It hasn't been seen
for over 40 years
and may never be seen again.
I really cannot understand
why the film has been shelved.
In a way, I think it would have,
uh, greater value
than it did at the time
because of,
with the passage of time
and the people's attitudes
I just don't understand it.
Brendon: The queen's specialize
is in being aloof.
She has got to be this sort
of magical person,
but she's also got to be able
to identify with the people
or have them identify with her,
and the "royal family" film
had let too much daylight
into the magic of monarchy.
She'd become too human.
Narrator: The queen
and her advisors realized
that being too normal
was as dangerous
as being too different.
Brendon: And therefore,
I think what you've got
is a retreat behind the massive
walls of windsor castle.
Narrator: As the queen
at windsor castle,
Elizabeth II had spent much of
the first 20 years of her reign
trying to manage her demanding
family in difficult times.
Then, at the dawn
of the seventies,
a ghost from the family past
returned to windsor,
a ghost who would
force the queen
to confront painful memories
and dark secrets.
In 1972, against the spectacular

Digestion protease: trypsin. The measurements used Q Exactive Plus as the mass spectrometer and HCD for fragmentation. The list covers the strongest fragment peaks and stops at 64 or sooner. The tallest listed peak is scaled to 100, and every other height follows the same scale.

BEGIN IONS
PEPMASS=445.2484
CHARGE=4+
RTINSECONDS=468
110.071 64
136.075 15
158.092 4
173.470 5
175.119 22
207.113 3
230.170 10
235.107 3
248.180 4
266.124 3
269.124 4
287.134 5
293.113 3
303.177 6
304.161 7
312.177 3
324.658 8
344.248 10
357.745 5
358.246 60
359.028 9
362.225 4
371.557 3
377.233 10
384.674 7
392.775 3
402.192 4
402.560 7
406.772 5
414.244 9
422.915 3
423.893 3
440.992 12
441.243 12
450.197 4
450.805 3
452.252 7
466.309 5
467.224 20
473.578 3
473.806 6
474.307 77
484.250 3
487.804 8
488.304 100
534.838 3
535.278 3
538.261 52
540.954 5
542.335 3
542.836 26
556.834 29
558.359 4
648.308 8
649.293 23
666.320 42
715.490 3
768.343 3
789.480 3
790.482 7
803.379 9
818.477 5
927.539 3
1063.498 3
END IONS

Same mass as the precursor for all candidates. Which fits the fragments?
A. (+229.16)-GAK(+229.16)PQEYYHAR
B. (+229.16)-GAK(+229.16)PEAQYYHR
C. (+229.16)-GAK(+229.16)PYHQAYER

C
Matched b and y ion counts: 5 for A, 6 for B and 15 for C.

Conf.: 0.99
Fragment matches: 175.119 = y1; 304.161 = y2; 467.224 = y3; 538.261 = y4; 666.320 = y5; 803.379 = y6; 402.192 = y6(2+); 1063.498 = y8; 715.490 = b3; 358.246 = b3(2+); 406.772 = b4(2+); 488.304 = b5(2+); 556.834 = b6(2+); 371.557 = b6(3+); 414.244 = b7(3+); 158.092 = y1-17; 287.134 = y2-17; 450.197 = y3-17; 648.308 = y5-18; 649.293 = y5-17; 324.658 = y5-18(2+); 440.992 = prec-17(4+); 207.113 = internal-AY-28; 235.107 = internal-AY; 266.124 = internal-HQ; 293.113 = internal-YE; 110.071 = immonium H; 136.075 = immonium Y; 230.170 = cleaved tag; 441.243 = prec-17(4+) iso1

backdrop of St. George's chapel,
the queen's estranged uncle
returned to windsor castle.
He would cause no more trouble.
As king Edward VIII, he had
shamed the good name of windsor
and brought the monarchy
to its knees.
Three months earlier,
300 miles from windsor,
in a parisian townhouse,
the former king of england
lay dying.
In 1936, Edward VIII
had given up his crown
to marry the woman he loved,
and many of his family hated,
Wallis Simpson.
Warwick: You see,
the thing about Wallis Simpson
was that she was American.
She was divorced.
The two almost went hand in hand
as scandal.
But Edward was besotted,
and in December 1936,
he abdicated his throne in order
to marry Wallis Simpson.
He'd been king for just 327 days
when he left windsor castle.
The queen's father reluctantly
stepped into his shoes
to become king George VI.
Edward and Wallis Simpson became
the Duke and duchess of windsor
and left britain
for a life in exile.
Brendon: It was significant,
of course,
that he took the title windsor.
It invested him with dignity,
which perhaps
he didn't actually deserve.
Narrator: In exile in France,
the Duke and duchess piled shame
on the good name of windsor.
There were lavish parties and
holidays, extravagant jewelry,
and like some other aristocrats
of the time,
disturbing signs
of Nazi sympathy.
The royal family
responded with silence.
Brendon: The Duke of windsor
was ostracized until the end.
He became,
in the duchess' words,
"the world's number one
forgotten man"
because all the newspapers,
the newsreels, the radio,
just clamped down
and were silent about him.
They didn't,
they didn't criticize him.
They just wiped him